Less than a year ago, Global Voices noted Morocco as the “liveliest free speech zone in Muslim North Africa.” It would not be a stretch to say that Morocco ranks among the best for free speech in the entire Middle East/North Africa (MENA) region.
And yet, journalists are all too frequently fined or arrested, and yesterday a blogger, Mohammed Raji, joined their ranks. The blogger was arrested yesterday afternoon for insulting the king, and was immediately tried and sentenced to two years in prison and a fine of MAD 5,000 (about $625). The Moroccan blogosphere, lively as ever, has rallied around Raji.
A Moro in America, whose blog was among the first to report the story, offers a critique of Morocco's hypocritical handling of the press and bloggers:
Apparently the Moroccan Internet Police, which apparently is doing a great job following up on the Moroccan blogosphere, is not fully aware of the scale of media echo arresting a blogger can generate. That’s either because they work for their superiors who belong to the pen-and-paper era, and still see the Internet as nothing but a virtual world, or they are blinded by their fervor and ambition to receive reward for making such “a big bust.”
They don’t realize that they unintentionally propel Morocco to the list of top violators of freedom of speech on the net.
Even worse, it reveals a pattern of mishandling of the issue of Moroccans expressing their opinions online. It started with blocking access to video-sharing website YouTube and Google Earth, the arrest of the so-called fake Facebook prince, Fuad Mourtada, and now with sentencing Blogger Raji to two years in prison. Most probably this case will end with the same scenario as it did with Fuad Mourtada. The police made the arrest. The news made it all over the world, tarnishing the image of modern Morocco in full democratic transition, and then the suspect gets a royal pardon on the Eid’s eve. It’s called self-inflicted negative publicity that Morocco ends up getting from such high-profile cases.
The Moroccan judiciary and the Internet Police still involve Moroccan in big profile arrests of opinion.
Author and blogger Laila Lalami makes a necessary point:
The arrest marks the first time anyone has been arrested for a blog post in Morocco, and, given the Moroccan government’s touchiness, I can guarantee it is not the last time. But I would like to make one small point: Erraji’s criticism is quite mild compared with what one can read in such French-language Moroccan magazines as Tel Quel or Le Journal. But these publications enjoy the support of many international groups (such as Reporters Without Borders) and so the government often has to think twice before arresting one of their journalists or editors. But because Erraji writes in Arabic, and because he writes for Hespress, a website whose quality is quite questionable (it’s very populist and sometimes inaccurate), and because he is not part of the connected elite, his right to freedom of expression has simply been denied and his case has been even more bungled than usual.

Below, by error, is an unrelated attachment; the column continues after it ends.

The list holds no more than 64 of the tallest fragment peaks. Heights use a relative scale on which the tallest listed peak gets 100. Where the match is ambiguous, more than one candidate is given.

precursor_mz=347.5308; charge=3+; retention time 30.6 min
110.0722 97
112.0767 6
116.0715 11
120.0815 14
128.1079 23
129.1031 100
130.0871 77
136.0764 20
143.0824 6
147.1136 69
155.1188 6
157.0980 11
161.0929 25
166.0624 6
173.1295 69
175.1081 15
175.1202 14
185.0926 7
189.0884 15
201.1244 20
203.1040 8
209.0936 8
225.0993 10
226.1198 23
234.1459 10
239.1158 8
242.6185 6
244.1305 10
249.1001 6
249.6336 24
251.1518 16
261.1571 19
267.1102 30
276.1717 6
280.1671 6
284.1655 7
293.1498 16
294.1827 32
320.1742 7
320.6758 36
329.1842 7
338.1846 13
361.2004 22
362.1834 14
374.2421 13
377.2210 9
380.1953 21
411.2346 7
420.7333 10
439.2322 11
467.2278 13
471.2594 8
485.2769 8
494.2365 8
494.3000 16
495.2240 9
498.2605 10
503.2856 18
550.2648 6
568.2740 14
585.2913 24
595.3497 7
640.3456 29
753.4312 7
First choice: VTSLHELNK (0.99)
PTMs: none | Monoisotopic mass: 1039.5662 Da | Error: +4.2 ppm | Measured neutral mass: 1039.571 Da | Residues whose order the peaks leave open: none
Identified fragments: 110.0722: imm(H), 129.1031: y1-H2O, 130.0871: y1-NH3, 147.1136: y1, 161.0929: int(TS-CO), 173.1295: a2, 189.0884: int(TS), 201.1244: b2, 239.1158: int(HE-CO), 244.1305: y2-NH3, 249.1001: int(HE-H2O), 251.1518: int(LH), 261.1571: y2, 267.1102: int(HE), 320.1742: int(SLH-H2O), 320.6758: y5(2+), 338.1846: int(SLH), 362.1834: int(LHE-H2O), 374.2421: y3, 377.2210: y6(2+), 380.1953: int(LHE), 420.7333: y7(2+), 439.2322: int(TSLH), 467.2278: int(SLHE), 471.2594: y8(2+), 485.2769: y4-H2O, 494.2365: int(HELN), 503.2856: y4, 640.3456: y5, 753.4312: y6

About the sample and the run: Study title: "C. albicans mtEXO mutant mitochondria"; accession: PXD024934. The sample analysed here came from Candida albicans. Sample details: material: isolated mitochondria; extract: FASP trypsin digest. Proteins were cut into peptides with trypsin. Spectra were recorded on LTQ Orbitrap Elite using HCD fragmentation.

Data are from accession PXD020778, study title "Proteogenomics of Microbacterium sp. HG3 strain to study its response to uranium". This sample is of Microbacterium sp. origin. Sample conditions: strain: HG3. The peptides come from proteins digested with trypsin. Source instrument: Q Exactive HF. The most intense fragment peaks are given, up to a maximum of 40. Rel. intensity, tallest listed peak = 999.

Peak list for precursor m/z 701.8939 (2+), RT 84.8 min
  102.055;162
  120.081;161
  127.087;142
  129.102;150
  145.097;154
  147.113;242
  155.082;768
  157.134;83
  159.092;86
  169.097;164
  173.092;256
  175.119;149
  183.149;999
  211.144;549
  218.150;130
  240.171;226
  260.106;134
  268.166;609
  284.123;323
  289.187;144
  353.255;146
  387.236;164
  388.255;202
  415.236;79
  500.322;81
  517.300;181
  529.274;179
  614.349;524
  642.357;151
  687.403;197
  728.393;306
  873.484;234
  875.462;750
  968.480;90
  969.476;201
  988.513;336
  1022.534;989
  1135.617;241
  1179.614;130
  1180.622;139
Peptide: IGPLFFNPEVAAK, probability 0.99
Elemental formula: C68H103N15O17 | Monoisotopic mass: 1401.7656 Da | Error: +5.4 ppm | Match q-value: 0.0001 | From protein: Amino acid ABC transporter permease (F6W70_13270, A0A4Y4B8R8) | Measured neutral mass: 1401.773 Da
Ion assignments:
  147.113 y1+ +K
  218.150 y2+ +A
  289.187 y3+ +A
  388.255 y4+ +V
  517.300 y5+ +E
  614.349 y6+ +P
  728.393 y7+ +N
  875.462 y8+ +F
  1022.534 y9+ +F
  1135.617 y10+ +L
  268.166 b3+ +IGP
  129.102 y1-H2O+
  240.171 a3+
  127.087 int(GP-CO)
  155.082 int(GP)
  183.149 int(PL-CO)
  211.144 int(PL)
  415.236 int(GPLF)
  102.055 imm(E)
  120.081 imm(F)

A website has been set up to defend Erraji: Help Erraji. I wish there was also a website to help Morocco get a clue on press freedom.
Citoyen Hmida, remarking on the case [fr], says:
Où est le mal dans tout celà?
Dans l'introduction du billet, peut-être qui reprendrait une anecdote dont un quotidien aurait déjà fait l'écho!
Y a-t-il matière à délit? Y a-t-il matière à action publique?
Y a-t-il matière à remettre en cause un équilibre fragile entre la liberté de parole et la volonté de certaines institutions de défendre la monarchie que personne ne remet en cause?
Espérons que toute cette histoire n'est qu'un vaste malentendu!
Au delà de la personne de Mohamed Erraji et des idées qu'il peut exprimer, le MAROC n'a pas besoin d'une nouvelle fausse affaire.
Des problèmes bien plus sérieux nous attendent….
Where is the harm in all this?
In the introduction to the article, maybe he should have incorporated an anecdote which a newspaper has already repeated!
Can the crime be substantiated? Is there cause to take public action?
Is it justified to challenge a delicate balance between freedom of speech and the desire of certain institutions to defend the monarchy that nobody questions?
Let us hope that this whole story is a vast misunderstanding!
Beyond Mohamed Erraji and the ideas he has expressed, MOROCCO did not need a new trumped up case.
Far more serious problems lie ahead….
Finally, Ibn Kafka has compiled a comprehensive list [fr] of bloggers discussing Raji's case, as well as links to various articles about Morocco's press freedom (or lack thereof). He also notes that, technically, Raji got off easy:
…On notera cependant que Mohammed Erraji a bénéficié de la mansuétude légendaire de la justice marocaine, puisqu'il n'a été condamné qu'à deux années d'emprisonnement, alors que le minimum encouru pour cette infraction est trois ans et le maximum cinq ans. Cela signifie en théorie – en pratique les juges font ce qu'il leur chante – que des circonstances atténuantes lui ont été accordées – lesquelles?
…It should be noted, however, that Mohammed Erraji has benefited from the legendary leniency of Moroccan justice, and has since been sentenced to two years’ imprisonment, whereas the minimum incurred for this offense is three years, maximum five years. This means that in theory (in practice, judges practice what they preach), extenuating circumstances were taken into account – but which ones?